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PL/JSON is a generic JSON object written in PL/SQL. Using PL/SQL object syntax, users instantiate a JSON object and then add members, arrays and additional JSON objects. This object type can store JSON data, in Oracle, persistently.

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PL/JSON provides packages and APIs for dealing with JSON formatted data within PL/SQL code. General information about JSON is available at

Latest release 2.5.3 (2021-03-06)

This is version 2.0 (maintenance only)

You are advised to use version 3.0 (see below)

This is a maintenance only PLJSON version (bugs will be fixed but you will not see new features and improvements).

There is a new version 3.0 (which you can find in branch develop_v3) which is a cleaner and faster version but may break up existing code. You should move to version 3.0.

PLJSON evolved from version 1.0 using sys.anydata and worked with early Oracle releases to version 2.0 where sys.anydata was removed and an object oriented design was used but the object design wasn't the most appropriate one and mirrored the objects of version 1.0 so that there was almost 100% compatibility with version 1.0 code.

Both PLJSON version 3.0 and version 2.0 are to be maintained together for quite a long time but only version 3.0 will see new features and improvements.

What's new (2018-09-22)

  • new api calls that match those of version 3.0 (mainly getstring(), getclob(), get...() by pairname for json objects and by position for json arrays)
  • minor code rewrite so code is cleaner, conforms better to today's accepted code standards and there is as much common code as possible between version 2.0 and version 3.0 (this is a continuing effort)
  • released 2.4.0

A demo of things you can do with PL/JSON

  obj pljson;
  list pljson_list;

obj := pljson(' { "a": null, "b": 12.243, "c": 2e-3, "d": [true, false, "abdc", [1,2,3]], "e": [3, {"e2":3}], "f": { "f2":true } }'); obj.print; -- equivalent to print dbms_output.put_line(obj.to_char);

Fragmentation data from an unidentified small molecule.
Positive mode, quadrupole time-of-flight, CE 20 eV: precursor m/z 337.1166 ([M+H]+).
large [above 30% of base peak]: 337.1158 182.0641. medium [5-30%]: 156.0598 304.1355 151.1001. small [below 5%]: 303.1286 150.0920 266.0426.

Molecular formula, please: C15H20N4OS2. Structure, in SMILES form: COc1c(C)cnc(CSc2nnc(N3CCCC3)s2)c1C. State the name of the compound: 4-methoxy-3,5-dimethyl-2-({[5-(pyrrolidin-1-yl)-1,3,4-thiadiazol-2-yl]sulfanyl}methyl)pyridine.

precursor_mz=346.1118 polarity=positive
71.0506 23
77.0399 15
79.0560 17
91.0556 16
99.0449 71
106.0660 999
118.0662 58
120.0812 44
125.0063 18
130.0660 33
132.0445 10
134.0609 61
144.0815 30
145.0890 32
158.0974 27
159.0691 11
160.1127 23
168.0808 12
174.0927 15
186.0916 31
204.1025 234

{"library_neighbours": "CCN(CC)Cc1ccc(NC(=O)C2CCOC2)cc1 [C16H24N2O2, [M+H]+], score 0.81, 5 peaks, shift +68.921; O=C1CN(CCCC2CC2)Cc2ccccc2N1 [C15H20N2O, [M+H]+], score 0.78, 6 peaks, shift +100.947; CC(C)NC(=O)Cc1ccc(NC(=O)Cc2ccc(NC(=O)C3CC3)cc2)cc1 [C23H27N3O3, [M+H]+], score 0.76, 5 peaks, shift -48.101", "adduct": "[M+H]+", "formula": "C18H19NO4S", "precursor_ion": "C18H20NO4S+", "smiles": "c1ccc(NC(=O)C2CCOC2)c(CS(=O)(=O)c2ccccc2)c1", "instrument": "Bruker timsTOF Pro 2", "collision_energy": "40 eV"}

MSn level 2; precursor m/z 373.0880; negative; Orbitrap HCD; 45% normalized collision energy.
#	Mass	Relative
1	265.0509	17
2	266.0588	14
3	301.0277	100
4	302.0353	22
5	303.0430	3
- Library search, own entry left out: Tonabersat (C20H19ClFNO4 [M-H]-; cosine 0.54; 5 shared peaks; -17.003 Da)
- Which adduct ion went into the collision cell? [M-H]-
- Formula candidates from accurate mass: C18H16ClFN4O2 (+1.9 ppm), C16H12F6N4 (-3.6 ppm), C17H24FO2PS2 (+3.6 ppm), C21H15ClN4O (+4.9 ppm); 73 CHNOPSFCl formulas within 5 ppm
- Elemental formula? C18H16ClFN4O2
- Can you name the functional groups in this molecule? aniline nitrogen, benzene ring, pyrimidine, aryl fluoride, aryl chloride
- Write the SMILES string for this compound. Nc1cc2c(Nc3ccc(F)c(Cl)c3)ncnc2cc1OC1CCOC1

-- print compact way obj.print(false); -- equivalent to print compact way dbms_output.put_line(obj.to_char(false));

-- add to json object obj.put('g', 'a little string'); -- remove from json object obj.remove('g');

-- count of direct members in json object dbms_output.put_line(obj.count);

-- test if an element exists if not obj.exist('json is good') then obj.put('json is good', 'Yes!'); if obj.exist('json is good') then obj.print; dbms_output.put_line(':-)'); end if; end if;

-- you can build lists (arrays) too -- however notice that we have to use the 'to_json_value' function on json objects list := pljson_list(); --fresh list; list.append(pljson('{"lazy construction": true}').to_json_value); list.append(pljson_list('[1,2,3,4,5]')); list.print; -- empty list and nested lists are supported list := pljson_list('[1,2,3,[3, []]]'); list.print; -- count of direct members in json list dbms_output.put_line(list.count);

-- you can also put json object or json lists as values obj.put('nested json', pljson('{"lazy construction": true}')); obj.put('an array', pljson_list('[1,2,3,4,5]')); obj.print;

-- support for dates obj.put('a date', pljson_ext.to_json_value(to_date('2017-10-21', 'YYYY-MM-DD'))); -- and convert it back dbms_output.put_line(pljson_ext.to_date(obj.get('a date')));

obj := pljson( '{ "a" : true, "b" : [1,2,"3"], "c" : { "d" : [["array of array"], null, { "e": 7913 }] } }');

-- get elements using a json path expression -- pljson supports a simple dot path expression and '[n]' for arrays -- it never raises an exception (null is returned instead) -- arrays are 1-indexed -- the empty string as path returns the entire json object -- can 'get_string', 'get_number', etc. dbms_output.put_line(pljson_ext.get_number(obj, 'c.d[3].e'));

-- all pljson_... objects are copies -- so modification in place is difficult -- but put with path can do it pljson_ext.put(obj, 'c.d[3].e', 123); obj.print;